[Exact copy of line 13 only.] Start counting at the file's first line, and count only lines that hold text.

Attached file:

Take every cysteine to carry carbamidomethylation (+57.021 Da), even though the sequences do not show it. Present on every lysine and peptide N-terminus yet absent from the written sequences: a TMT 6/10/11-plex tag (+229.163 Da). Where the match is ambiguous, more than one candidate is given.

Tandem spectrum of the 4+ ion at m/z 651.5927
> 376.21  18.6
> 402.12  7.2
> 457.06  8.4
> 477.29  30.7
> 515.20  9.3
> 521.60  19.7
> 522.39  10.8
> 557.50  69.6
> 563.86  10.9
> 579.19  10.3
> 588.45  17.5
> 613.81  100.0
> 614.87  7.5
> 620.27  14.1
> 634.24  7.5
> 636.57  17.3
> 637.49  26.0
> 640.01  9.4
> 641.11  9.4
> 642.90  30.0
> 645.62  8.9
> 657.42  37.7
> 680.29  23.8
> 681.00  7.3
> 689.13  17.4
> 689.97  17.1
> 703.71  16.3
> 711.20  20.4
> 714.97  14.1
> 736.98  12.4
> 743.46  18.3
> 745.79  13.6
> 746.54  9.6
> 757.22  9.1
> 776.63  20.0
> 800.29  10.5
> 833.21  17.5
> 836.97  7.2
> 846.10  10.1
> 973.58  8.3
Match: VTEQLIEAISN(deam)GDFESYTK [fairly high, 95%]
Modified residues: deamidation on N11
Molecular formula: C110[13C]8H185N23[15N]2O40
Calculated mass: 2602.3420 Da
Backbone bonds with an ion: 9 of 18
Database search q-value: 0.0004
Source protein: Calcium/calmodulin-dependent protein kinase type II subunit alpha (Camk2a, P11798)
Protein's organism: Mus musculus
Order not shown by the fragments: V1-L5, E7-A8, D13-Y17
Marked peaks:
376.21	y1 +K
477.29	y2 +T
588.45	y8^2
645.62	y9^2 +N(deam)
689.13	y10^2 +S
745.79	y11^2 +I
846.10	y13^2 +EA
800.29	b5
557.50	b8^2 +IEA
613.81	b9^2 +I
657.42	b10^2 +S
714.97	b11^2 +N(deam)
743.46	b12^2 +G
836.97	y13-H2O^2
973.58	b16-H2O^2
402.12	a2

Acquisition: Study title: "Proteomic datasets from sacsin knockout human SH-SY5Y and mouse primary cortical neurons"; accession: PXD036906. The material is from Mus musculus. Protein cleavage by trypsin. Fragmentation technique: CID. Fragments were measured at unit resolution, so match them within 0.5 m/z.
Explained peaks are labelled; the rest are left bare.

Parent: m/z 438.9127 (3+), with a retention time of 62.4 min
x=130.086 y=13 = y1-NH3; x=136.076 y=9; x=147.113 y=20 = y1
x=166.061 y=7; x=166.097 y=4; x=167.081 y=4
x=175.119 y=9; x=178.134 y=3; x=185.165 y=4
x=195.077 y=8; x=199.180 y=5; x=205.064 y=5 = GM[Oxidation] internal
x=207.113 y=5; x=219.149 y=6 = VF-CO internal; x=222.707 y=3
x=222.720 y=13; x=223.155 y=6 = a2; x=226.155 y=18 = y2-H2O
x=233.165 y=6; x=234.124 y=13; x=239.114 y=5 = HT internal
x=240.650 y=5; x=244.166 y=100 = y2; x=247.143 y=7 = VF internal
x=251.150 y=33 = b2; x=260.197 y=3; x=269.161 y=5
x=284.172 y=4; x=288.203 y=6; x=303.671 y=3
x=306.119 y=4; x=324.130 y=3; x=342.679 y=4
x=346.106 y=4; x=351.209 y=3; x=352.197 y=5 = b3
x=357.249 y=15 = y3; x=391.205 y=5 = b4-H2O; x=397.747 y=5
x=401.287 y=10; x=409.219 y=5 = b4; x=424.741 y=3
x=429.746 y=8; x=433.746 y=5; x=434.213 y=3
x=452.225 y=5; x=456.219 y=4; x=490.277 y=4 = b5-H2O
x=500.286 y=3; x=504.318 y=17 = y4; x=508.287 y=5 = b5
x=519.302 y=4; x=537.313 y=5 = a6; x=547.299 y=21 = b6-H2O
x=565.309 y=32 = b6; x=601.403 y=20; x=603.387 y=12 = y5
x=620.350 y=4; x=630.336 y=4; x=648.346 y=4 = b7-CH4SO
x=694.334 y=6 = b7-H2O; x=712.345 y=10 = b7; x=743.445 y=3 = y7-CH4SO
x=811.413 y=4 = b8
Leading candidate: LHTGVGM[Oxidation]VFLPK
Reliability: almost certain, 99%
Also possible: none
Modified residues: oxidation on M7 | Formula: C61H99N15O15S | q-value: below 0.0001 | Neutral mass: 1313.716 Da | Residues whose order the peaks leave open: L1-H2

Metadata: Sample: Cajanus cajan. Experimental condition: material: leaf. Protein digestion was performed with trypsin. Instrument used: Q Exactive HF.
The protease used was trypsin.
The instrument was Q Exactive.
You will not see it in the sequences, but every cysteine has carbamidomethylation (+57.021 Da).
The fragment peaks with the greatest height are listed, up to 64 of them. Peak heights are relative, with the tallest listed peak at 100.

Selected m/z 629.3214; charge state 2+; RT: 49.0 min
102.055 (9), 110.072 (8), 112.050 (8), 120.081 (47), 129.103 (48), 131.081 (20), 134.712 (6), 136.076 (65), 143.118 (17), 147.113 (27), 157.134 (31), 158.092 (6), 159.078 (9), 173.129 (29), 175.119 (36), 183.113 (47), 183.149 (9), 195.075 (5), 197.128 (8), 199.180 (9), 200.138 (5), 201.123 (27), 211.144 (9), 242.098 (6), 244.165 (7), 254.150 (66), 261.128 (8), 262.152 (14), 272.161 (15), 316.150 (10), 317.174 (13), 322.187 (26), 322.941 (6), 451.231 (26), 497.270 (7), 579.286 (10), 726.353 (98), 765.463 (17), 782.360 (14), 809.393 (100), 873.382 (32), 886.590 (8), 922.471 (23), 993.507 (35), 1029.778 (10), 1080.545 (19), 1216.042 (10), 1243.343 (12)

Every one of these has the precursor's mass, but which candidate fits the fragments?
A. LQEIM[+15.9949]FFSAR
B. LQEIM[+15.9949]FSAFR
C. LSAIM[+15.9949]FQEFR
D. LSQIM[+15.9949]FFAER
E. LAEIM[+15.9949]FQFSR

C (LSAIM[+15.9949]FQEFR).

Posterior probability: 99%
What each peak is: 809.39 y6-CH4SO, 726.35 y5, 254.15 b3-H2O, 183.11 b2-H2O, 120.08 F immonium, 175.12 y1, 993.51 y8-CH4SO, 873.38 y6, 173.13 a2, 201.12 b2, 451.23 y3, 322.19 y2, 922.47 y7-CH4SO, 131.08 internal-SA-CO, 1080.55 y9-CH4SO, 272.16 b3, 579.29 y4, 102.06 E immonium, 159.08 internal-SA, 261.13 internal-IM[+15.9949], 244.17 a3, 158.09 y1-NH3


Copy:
> 588.45  17.5